Ludwigsburg is near Stuttgart, directly on the Neckar and on the Autobahn A81, 35 minutes by car from the Stuttgart Airport.
Das Seeschloss Monrepos When Duke Eberhard Ludwig laid the cornerstone for a small hunting lodge above the Tälesbach on 7 May 1704, he had no idea that he was creating the core of the largest Baroque castle in Germany and of a city which would at one time play an important role in the politics, art, business, trade and industry of the state.
In 1718, the duke made Ludwigsburg a city and, at the same time, a residence. Under the rule of Duke Carl Eugen (1744 - 93), Ludwigsburg experienced its heyday. Elegant court festivals were held in the castle and the espousal celebration of the duke was one of the most glorious festivals in the history of the courts of that time with a unique firework display.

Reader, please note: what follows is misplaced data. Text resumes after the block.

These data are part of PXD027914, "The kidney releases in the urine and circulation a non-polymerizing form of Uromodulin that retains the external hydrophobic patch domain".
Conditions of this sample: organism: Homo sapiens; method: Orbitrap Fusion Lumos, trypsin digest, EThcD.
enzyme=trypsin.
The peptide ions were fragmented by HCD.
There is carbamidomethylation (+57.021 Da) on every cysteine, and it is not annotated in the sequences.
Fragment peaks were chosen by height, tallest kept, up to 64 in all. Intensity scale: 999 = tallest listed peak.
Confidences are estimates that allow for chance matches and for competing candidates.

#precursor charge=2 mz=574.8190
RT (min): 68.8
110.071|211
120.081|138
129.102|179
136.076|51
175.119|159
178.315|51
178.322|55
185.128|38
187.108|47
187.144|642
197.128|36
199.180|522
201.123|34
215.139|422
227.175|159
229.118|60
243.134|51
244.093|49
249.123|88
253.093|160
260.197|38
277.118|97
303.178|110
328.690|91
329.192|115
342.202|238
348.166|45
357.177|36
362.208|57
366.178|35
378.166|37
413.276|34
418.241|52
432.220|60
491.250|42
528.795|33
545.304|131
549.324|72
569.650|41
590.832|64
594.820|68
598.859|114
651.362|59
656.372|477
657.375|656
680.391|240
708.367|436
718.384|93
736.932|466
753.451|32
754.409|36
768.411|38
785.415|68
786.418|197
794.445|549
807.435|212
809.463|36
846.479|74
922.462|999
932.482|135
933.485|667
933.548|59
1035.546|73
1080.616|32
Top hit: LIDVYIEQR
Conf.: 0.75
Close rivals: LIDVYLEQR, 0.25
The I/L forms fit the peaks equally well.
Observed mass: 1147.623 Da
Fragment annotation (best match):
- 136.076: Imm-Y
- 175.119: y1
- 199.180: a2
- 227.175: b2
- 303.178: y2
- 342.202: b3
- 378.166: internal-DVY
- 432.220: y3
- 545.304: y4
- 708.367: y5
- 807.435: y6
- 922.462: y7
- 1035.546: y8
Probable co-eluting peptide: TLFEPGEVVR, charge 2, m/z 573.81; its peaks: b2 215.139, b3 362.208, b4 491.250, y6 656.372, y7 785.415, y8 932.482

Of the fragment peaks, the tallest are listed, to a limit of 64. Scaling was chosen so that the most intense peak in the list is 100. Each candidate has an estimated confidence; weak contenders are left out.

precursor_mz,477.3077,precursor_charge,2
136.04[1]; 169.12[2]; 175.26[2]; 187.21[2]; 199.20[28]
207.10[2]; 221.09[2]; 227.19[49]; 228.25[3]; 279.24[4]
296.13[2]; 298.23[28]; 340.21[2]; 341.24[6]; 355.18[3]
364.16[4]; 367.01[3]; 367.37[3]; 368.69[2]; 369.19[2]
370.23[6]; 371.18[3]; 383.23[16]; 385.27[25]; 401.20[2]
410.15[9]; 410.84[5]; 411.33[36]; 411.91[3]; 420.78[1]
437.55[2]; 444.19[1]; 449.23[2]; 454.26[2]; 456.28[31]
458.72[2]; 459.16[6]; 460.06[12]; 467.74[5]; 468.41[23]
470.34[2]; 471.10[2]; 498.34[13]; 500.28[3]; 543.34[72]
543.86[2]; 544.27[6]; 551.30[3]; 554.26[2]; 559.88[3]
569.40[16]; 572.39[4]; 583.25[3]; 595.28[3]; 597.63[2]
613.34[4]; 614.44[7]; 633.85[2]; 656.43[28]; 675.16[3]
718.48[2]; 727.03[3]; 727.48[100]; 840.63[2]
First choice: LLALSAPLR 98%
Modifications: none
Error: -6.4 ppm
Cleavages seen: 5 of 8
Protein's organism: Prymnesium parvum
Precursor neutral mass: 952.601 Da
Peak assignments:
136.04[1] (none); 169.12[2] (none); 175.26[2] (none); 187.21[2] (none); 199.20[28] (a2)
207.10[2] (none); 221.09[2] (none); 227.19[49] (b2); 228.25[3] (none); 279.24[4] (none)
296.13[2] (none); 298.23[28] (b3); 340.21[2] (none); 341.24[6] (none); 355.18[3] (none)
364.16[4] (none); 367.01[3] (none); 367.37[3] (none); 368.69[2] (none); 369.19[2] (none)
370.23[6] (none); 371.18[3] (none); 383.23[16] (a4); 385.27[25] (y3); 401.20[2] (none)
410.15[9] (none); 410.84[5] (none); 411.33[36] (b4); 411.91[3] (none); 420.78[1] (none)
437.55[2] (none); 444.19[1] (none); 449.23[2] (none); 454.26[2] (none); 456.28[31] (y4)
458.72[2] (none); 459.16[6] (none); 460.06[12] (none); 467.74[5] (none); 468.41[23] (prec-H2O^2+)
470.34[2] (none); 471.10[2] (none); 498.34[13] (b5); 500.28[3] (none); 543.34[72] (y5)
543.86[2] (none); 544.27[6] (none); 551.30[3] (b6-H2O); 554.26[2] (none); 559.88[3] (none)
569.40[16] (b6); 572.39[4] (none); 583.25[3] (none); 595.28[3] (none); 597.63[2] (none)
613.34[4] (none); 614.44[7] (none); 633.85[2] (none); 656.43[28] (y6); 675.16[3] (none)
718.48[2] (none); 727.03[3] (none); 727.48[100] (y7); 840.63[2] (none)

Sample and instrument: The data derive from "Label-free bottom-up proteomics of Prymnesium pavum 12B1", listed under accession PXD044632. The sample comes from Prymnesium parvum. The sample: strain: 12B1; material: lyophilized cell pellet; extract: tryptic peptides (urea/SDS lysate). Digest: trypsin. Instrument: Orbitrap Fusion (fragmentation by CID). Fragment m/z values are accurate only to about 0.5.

At first Duke Eberhard Ludwig only thought of having the hunting lodge, which had burnt down, reconstructed when building the residence castle, but when he died thirty years later, above the Neckar valley one of the most impressive German Baroque castles had come into being with extensive gardens and a new capital and residence city. The "Swabian Versailles" consists of a magnificent castle with eighteen buildings arranged around three courtyards and four hundred and fifty two rooms. In addition to the porcelain factory, the castle is also the main venue of the Ludwigsburg Festival.
Today the straight streets, the alleys, the castles and gardens as well as the bulky barracks characterize the unmistakable, special face of Ludwigsburg.